The goal of this project is to improve efficiency of oil and gas recovery from hydraulically fractured horizontal wells. This field-based research will be conducted in the Austin Chalk and Eagle Ford Shale Formations with the purpose of addressing fundamental questions such as the extent of the true stimulated reservoir volume and the complexity of the resulting fracture system. Utilizing newly developed and comprehensive monitoring solutions, the team will deliver unprecedented and comprehensive high-quality field data to improve scientific knowledge of the hydraulic fracturing process when multiple wells are fractured from a single pad location. This knowledge will allow optimized production from less new wells with less material and energy use.
Texas A&M University, College Station, TX 77840
Lawrence Berkeley National Laboratory, Berkeley, CA 94720
Stanford University, Stanford, CA 94305
SM Energy, Denver, CO 77079
Multi-stage hydraulic fracturing of unconventional reservoirs, implemented in tens of thousands of wells, has been the enabling technology for the tremendous growth in oil and gas production in the U.S. in the past decade. Throughout this development, much of the technology has resulted from expensive trial and error approaches applied in the field. This approach continues today, even as the technology is evolving rapidly. In spite of the thousands of wells drilled and hydraulically fractured, and the billions of dollars spent, the industry is still in the dark about fundamental features of the created fracture systems, such as the stimulated reservoir volume and the complexity of the fracture system that was created. Without this basic knowledge of the true stimulated reservoir volume, operators cannot optimize key development parameters including well spacing and vertical placement of laterals.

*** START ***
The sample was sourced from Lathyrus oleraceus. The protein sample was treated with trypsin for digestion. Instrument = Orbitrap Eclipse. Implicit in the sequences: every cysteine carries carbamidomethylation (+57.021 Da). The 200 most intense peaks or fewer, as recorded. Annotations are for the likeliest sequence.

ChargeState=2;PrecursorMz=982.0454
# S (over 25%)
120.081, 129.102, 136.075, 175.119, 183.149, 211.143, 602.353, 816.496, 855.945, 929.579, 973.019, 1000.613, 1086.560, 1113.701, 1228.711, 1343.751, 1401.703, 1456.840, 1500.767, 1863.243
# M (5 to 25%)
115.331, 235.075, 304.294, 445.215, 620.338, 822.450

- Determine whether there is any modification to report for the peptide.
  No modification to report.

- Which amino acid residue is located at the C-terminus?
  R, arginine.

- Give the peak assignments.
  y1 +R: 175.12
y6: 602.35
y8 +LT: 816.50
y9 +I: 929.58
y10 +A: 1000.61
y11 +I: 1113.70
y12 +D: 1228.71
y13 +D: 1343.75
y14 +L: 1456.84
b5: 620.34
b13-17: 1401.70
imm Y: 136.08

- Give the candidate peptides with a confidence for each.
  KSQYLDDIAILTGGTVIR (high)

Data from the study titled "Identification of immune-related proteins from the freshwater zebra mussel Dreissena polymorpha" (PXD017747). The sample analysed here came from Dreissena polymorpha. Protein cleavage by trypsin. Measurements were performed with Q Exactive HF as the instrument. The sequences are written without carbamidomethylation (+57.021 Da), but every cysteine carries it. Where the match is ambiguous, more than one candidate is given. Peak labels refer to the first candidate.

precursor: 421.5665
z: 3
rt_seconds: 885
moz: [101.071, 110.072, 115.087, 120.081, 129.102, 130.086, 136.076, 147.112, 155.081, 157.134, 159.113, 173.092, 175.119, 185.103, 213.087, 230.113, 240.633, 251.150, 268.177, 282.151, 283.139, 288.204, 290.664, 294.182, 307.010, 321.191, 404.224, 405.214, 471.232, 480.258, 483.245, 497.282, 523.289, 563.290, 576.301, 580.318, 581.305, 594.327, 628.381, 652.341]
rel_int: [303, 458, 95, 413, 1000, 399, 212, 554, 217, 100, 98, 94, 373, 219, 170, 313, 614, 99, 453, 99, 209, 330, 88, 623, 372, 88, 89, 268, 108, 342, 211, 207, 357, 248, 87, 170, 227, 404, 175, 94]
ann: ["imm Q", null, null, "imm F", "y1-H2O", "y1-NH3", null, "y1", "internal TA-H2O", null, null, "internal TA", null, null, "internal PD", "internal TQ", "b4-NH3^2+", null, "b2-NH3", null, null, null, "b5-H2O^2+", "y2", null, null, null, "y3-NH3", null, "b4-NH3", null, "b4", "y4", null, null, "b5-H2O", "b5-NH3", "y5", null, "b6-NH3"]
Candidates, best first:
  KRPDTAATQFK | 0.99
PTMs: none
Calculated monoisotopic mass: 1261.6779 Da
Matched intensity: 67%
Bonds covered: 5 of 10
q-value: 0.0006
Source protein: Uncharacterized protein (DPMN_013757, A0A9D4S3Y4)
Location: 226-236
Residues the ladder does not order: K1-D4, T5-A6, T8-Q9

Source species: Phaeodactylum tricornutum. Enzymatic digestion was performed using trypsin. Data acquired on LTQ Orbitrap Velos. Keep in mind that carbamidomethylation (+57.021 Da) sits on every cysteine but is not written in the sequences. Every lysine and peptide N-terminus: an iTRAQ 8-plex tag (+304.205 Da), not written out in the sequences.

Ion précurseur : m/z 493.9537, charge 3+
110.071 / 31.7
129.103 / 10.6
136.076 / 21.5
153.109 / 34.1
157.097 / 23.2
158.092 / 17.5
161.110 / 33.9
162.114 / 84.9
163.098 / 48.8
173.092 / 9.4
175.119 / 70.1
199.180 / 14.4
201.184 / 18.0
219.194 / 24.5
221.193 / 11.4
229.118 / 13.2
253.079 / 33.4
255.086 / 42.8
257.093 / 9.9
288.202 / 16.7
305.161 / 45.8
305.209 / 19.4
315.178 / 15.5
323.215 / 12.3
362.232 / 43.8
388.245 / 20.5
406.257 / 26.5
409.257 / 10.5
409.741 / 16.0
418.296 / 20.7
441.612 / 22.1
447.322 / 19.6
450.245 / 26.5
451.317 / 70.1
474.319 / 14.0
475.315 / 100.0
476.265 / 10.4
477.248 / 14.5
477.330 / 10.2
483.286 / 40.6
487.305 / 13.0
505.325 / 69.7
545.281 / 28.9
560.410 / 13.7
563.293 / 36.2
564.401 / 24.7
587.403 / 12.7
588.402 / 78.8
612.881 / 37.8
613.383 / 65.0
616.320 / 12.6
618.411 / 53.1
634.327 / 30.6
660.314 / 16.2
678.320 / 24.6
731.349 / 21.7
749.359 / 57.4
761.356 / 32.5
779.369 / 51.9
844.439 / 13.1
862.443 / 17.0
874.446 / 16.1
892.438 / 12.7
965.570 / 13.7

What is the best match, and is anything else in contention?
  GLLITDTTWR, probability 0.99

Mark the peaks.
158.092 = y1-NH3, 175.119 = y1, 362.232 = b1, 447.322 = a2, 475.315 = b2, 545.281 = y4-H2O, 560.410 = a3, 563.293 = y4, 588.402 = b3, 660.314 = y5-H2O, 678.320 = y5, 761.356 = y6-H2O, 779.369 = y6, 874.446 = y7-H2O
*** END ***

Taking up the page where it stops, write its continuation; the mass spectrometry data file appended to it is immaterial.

This project, led by Texas A&M University, has developed a science-based field laboratory in the Austin Chalk/Eagle Ford Shale Formation to determine the stimulated reservoir volume created by the fracturing of multiple wells. Utilizing newly developed monitoring solutions, the team has acquired unprecedented and comprehensive high-quality field data on the extent and morphologies of productive fractures created from these wells. Advanced field monitoring has been complemented by laboratory testing on cores and drill cuttings, and coupled modeling for design, prediction, calibration, and code validation. The Austin Chalk/Eagle Ford Field Laboratory is hosted by SM Energy, which has provided access to the wells of opportunity.